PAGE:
Crystals: While zip lock bags might be your go-to here based on everything else I’ve said, I actually prefer NOT to store my crystals in baggies! Once they arrive in the mail or I bring them home, I change them over to smaller plastic organizers that can be individually lifted out of a larger organizer or carrying case. The main reason I do this is because over time as the crystals move and shift, they dull the inside of the plastic bag and they simply don’t look as appealing or sparkly when looking a them through clouded plastic. Perhaps this is purely aesthetic, but I simply find it helpful! You are certainly more than welcome to continue to store them in plastic baggies if you find it easier. 😉 Larger crystal pendants I store individually in small plastic baggies so their delicate surfaces and finishes can be protected from scratches.

FindingsSince many of my findings are made of Sterling Silver and 14k Gold-Filled, it’s best to store them inside ziplock baggies – especially the Sterling Silver!! Sterling Silver is 7.5% copper, so when Sterling Silver tarnishes, it’s actually the copper content that’s doing the tarnishing (not the silver!). To GREATLY prevent your Sterling Silver findings from tarnishing, store them neatly organized into baggies. I have a plastic organizer with lots of different drawers – the kind that you can purchase at your local home store like Target. I then take the bagged-up findings and organize them into the draws based on what category If feel they fit into: Clasps and related findings (like crimps, crimp covers, jump rings, etc.), Earring findings (like ear wires and head pins), and also for chain.

Wire: I find it helpful to store my wires coiled up and separated into bags be gauge. It’s especially important to store Sterling Silver wire in zip lock bags to prevent tarnishing (see above in “Findings” for reasoning) but with 14k gold-filled it’s not an issue. This helps keep my wire in better shape (less kinks and bends) and from getting unraveled and tangled together. It’s also easy to label the bags with material, gauge, and what your marked-up cost would be per inch or per foot.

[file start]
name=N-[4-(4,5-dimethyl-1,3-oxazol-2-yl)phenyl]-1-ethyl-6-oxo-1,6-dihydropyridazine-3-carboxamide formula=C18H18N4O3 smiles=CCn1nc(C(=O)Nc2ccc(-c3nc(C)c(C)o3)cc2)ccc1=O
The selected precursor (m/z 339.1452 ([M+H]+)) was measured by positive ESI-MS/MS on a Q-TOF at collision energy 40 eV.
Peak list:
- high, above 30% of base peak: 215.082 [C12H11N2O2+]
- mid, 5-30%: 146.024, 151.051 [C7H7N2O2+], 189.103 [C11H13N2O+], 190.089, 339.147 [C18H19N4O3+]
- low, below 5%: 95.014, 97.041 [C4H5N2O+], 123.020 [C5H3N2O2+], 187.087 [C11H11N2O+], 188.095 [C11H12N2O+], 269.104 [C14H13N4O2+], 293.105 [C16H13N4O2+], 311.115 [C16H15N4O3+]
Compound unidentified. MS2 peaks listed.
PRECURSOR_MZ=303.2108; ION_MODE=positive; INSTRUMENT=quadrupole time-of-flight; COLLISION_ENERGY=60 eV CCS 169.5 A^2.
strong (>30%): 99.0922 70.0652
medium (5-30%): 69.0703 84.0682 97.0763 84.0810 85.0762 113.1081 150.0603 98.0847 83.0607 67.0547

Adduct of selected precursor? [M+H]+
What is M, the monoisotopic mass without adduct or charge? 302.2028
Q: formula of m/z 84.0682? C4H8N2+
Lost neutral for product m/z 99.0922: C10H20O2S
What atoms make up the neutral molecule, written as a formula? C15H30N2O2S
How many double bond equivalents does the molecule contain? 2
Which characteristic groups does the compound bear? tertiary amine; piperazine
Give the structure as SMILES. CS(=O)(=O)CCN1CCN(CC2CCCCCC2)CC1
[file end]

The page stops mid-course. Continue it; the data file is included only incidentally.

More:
Chain: Some of the chain I purchase comes wrapped on little cards or it comes wrapped as if around someone’s hand and then secured at either end with twist ties. Either option works great to keep your chain from tangling – which should be a priority! Again, as previously stated above, if Sterling silver – make sure it’s stored in a ziplock bag as well to prevent tarnishing, though I make sure to store all of my chain (separated by type) into individual bags anyway to avoid tangling and that are then filed together in a drawer in that storage container mentioned in the “Findings” category above.

Tools: I happen to have a neat rotating tool holder but this was a handmade item that was given to me as a gift many years ago. A great option I can recommend and that I would be using in its place if I didn’t have it would be…a shower caddy!! You can simply line up your tools all around the outside and then store any other things for convenience in the center (like your spooks of stringing wire, perhaps – or just any item you find you use far too frequently to merit filing away!)

I hope these tips were helpful, friends!! Until next time:

Bead on, Bead Buddies!